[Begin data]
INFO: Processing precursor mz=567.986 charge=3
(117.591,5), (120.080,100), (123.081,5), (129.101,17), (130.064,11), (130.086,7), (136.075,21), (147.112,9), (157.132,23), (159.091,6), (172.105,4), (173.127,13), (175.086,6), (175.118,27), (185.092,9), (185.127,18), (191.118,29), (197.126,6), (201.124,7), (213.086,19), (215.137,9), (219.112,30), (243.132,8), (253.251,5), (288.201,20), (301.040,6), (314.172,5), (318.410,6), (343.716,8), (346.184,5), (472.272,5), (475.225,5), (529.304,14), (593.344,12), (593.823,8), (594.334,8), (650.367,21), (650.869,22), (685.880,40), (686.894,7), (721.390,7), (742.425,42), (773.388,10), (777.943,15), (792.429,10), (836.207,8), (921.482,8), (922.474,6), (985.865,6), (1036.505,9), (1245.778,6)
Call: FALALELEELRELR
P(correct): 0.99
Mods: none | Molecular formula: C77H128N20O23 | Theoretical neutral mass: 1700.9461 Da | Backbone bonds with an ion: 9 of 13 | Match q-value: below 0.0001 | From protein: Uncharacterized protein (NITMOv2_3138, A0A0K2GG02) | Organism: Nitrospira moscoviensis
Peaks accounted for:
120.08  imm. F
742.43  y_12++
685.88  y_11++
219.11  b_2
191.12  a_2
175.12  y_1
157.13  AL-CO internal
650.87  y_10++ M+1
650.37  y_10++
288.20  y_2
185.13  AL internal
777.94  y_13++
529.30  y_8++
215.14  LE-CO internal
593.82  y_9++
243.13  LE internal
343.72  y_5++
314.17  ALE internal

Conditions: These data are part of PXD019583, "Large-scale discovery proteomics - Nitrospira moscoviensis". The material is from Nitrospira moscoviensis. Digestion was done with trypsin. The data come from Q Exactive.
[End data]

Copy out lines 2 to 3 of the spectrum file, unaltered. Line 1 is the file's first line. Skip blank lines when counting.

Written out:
(117.591,5), (120.080,100), (123.081,5), (129.101,17), (130.064,11), (130.086,7), (136.075,21), (147.112,9), (157.132,23), (159.091,6), (172.105,4), (173.127,13), (175.086,6), (175.118,27), (185.092,9), (185.127,18), (191.118,29), (197.126,6), (201.124,7), (213.086,19), (215.137,9), (219.112,30), (243.132,8), (253.251,5), (288.201,20), (301.040,6), (314.172,5), (318.410,6), (343.716,8), (346.184,5), (472.272,5), (475.225,5), (529.304,14), (593.344,12), (593.823,8), (594.334,8), (650.367,21), (650.869,22), (685.880,40), (686.894,7), (721.390,7), (742.425,42), (773.388,10), (777.943,15), (792.429,10), (836.207,8), (921.482,8), (922.474,6), (985.865,6), (1036.505,9), (1245.778,6)
Call: FALALELEELRELR